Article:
Ashok Mehta, a political analyst who once led the Indian peacekeeping forces in Sri Lanka, said that Fonseka had proved himself as one of Sri Lanka's most capable army commanders.
A soldier since 1970, Sarath Fonseka led the military to victory over the Tamil Tigers in May this year
He resigned from his defence chief post last week, accusing the president of "sidelining him" despite his contribution to the war effort
His military strategy, though victorious, prompted allegations of human rights abuses and high civilian casualties
On a visit to the US this month, there was speculation that US officials would question him over alleged war crimes, but that did not happen
Fonseka was wounded several times on the frontline and nearly killed in 2006 by a Tamil Tiger suicide bomber
"This is the first time that an army which had the reputation of being constantly badgered and bullied by the LTTE has actually managed to comprehensively defeat - in fact rout - the Liberation Tigers of Tamil Eelam," he told Al Jazeera.
"I think if you really count the architects of this military victory on your fingers, then there are three - the first is of course Mahinda Rajapaksa, the second is the defence secretary, and the third is Fonseka.
I think Fonseka must take the honours for the military victory on the ground, but, as we know, a military victory can only be orchestrated by the political will and the people's support in the country."
Sri Lanka's president on Monday promoted his air force commander to replace Fonseka.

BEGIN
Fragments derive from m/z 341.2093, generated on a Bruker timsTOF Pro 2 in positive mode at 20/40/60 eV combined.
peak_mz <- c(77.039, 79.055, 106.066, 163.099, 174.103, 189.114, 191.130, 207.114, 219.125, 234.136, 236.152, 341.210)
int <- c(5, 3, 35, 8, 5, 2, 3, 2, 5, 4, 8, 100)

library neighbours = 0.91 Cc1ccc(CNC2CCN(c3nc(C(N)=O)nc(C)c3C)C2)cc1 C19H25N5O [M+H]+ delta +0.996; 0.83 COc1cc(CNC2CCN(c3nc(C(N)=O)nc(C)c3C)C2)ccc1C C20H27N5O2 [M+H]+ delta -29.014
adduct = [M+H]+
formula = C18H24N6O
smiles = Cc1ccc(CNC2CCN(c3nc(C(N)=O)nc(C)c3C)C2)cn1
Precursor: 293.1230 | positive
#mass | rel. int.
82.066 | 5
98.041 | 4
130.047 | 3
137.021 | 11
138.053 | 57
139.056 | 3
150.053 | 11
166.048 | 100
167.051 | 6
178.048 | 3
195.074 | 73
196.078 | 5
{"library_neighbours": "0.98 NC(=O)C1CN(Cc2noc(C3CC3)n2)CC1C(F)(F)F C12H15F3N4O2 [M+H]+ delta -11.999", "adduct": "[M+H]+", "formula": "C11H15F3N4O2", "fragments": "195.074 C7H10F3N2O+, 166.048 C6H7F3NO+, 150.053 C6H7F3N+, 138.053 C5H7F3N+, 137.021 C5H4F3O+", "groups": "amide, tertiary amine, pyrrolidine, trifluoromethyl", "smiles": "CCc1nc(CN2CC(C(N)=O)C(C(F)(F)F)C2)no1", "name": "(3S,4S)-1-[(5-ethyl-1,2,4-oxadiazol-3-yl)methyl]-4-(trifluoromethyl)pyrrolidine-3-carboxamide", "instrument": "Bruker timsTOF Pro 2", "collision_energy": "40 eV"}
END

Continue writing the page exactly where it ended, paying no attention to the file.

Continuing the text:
Air Chief Marshal Roshan Goonetileke was made the new chief of defence staff in addition to his duties as head of the air force, according to an official from Rajapaksa's office.
On Sunday, Rajapaksa postponed an expected announcement of the schedules for early presidential and parliamentary elections due in April without giving a reason.
Political analysts say Fonseka, who spent 39 years in the army, could split Rajapaksa's voter base by attracting those happy with the victory in the war.
That could be unwelcome news for potential investors as some opposition parties in the country are considered less "pro-business" than Rajapaksa's coalition.
Fonseka was granted a near free rein with nearly unbridled power as he headed the war effort with his former colleague, Gotabaya Rajapaksa, the defence secretary and the president's brother.
They defeated the Tami Tigers in a 34-month campaign criticised by human rights groups as unnecessarily brutal and costly in civilian casualties.